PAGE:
Elementary art decorates Pioneer Way businesses in Oak Harbor

Hillcrest Elementary art teacher Carla McCoy, center, discusses Jerrell Wilson’s artwork with him and his mother, Omega.   - Michelle Beahm/Whidbey News-Times
Hillcrest Elementary art teacher Carla McCoy, center, discusses Jerrell Wilson’s artwork with him and his mother, Omega.
— image credit: Michelle Beahm/Whidbey News-Times

Pioneer Way has a new look for the week of Holland Happening.

Downtown storefront windows are decorated with colorful art created by elementary school students.

For the 13th year, Oak Harbor’s elementary schools are putting on an Art Walk to showcase the work students are creating in their art classes.

Carla McCoy, an art teacher at Hillcrest Elementary, said the show is held each year as a way to thank the community for passing the levies that allowed the art programs to exist.

“This is our 13th year to have it,” McCoy said. “It’s also the 13th year to have art teachers here in the school district. So our community has paid for, through levies, the art education program at the elementary schools, and so this is our way to thank everybody.”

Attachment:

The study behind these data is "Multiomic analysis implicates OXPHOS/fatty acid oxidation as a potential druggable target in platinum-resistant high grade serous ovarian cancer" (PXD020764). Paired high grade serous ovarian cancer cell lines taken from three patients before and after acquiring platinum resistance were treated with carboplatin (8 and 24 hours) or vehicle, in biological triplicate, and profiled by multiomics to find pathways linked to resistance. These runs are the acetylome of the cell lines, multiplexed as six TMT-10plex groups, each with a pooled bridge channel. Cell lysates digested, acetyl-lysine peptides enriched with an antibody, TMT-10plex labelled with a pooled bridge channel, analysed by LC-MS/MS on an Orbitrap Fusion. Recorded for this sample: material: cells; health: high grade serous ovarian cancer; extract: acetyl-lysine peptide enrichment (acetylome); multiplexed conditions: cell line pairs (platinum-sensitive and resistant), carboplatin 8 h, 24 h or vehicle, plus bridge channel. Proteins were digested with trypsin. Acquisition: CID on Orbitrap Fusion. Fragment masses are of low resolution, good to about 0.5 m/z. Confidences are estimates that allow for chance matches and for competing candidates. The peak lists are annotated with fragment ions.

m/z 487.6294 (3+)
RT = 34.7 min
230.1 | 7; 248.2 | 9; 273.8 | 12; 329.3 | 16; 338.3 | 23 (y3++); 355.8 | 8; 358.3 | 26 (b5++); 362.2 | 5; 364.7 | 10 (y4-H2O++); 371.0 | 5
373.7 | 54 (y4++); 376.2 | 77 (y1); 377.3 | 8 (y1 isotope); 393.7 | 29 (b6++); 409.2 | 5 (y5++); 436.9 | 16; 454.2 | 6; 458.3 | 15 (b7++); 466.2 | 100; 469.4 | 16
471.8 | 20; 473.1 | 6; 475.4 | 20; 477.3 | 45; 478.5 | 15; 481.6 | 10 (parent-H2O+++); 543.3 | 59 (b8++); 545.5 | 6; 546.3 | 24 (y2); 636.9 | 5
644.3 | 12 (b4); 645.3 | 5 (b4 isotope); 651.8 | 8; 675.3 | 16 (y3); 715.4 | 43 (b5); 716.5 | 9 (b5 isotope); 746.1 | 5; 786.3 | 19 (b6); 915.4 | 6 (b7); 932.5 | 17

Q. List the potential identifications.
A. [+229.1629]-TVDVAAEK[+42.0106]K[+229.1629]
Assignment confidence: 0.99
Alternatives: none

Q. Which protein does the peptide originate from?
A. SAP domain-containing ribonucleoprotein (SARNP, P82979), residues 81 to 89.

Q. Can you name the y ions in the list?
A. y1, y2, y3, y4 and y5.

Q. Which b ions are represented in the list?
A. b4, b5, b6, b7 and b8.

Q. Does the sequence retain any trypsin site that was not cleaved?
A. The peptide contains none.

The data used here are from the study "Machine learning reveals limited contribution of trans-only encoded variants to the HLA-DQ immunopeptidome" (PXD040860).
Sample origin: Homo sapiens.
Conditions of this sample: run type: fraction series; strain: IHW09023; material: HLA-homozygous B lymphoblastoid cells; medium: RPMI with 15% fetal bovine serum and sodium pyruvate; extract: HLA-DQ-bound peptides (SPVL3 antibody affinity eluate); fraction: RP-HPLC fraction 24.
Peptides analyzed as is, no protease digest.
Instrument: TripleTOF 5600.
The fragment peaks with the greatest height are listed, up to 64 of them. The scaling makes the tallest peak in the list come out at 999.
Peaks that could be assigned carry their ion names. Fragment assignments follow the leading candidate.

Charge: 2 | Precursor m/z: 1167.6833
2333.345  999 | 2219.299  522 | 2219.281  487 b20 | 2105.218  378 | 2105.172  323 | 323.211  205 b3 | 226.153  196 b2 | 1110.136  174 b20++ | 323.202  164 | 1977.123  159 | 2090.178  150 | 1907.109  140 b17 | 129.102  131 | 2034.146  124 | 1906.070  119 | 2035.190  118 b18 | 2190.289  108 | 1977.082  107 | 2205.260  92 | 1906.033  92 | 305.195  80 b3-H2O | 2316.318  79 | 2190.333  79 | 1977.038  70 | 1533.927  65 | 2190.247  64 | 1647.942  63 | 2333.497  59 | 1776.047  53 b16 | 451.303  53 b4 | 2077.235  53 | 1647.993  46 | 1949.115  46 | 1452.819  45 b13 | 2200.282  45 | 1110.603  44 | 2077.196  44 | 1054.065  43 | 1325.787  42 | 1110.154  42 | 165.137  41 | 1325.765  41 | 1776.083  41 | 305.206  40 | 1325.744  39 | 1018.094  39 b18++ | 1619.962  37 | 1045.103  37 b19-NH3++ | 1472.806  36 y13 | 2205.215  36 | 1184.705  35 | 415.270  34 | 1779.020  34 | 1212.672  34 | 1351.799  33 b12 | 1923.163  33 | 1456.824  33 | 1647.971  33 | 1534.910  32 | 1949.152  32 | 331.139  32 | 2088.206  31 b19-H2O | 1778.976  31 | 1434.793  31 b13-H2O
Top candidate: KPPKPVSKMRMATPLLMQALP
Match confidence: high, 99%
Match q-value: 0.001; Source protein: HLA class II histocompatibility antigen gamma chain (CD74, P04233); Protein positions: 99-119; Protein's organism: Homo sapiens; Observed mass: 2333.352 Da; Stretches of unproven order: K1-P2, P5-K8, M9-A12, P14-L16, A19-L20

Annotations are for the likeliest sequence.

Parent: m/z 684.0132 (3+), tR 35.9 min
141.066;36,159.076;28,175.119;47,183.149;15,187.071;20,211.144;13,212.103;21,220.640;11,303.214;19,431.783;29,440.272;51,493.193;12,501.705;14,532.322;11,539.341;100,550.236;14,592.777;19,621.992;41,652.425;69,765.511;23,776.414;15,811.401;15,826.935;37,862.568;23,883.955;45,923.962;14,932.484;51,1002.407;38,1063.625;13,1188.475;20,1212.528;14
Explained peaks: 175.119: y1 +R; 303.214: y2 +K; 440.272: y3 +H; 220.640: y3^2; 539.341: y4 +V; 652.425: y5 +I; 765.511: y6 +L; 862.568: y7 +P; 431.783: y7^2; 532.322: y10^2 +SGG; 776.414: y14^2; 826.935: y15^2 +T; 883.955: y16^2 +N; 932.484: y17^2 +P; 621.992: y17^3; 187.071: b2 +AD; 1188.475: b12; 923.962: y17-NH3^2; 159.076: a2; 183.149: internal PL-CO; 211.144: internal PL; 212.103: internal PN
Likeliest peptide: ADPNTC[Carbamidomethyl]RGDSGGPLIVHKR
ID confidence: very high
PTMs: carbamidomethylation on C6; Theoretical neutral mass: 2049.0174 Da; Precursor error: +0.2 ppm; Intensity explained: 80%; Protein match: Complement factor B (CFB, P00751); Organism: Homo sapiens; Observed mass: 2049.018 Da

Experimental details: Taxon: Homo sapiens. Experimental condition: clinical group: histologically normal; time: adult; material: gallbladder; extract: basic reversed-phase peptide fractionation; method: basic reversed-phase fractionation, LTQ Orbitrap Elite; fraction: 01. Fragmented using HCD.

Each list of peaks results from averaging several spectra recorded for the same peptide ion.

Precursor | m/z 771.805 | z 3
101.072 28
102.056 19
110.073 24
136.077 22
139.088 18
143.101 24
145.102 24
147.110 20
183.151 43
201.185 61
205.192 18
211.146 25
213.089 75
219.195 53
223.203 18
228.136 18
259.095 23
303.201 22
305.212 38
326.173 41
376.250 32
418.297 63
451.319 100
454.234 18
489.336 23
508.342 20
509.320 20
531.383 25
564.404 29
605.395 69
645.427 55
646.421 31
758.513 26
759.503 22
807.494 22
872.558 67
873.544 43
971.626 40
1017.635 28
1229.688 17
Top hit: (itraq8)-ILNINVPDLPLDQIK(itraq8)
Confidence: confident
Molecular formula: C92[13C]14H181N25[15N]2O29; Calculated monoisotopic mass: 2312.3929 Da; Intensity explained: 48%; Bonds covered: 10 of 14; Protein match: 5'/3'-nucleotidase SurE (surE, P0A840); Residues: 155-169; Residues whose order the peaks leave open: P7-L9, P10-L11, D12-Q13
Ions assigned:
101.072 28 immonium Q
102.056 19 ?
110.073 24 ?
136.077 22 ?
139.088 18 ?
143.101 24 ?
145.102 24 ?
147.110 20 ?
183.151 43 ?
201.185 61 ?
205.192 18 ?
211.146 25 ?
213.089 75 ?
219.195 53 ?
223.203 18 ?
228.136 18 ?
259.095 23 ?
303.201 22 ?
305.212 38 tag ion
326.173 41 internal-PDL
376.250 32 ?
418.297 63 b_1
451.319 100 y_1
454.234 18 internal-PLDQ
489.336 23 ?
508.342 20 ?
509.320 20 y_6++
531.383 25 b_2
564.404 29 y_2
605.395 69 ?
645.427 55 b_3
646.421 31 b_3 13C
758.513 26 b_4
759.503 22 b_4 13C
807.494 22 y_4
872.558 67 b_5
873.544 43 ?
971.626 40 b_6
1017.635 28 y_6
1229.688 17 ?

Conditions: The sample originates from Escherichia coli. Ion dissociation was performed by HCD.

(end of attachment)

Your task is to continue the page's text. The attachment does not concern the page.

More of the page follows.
Putting on the show is a lot of work, according to McCoy.

The art teachers ensure each piece is properly labeled so the artist is identified. They also write out invitations to each student whose art is being displayed.

It also takes some effort to crawl in and out of window displays to hang up each piece of art. But the difficult part is choosing what to hang up.

“Picking the student art is always a challenge,” said McCoy, “because you want to put everybody’s art in. But there’s not enough room.”

McCoy estimates there is somewhere around 1,200 to 1,300 pieces of art hanging along Pioneer Way, with at least 200 pieces of art from each elementary school.

“We probably have about 300 participants, and 350 art pieces, just from Hillcrest alone,” she said.

Many art pieces are displayed at the Wind and Tide Bookshop. Owner Karen Mueller said she participates in the elementary Art Walk every year.

“The kids really like to come and see their own art there,” Mueller said. “It’s fun for the kids to see with their parents and show their parents this is what they do.”

Though the presentation is a way to thank the community, McCoy said it wouldn’t be worth it if the students didn’t enjoy it.

“When the kids come down, it’s awesome,” she said.

“It’s important for the kids, it’s important for the community to know what the kids are doing, because they do some pretty impressive work.”

The art is displayed the week of Holland Happening and will be taken down on Monday, Tuesday and Wednesday, depending on the school.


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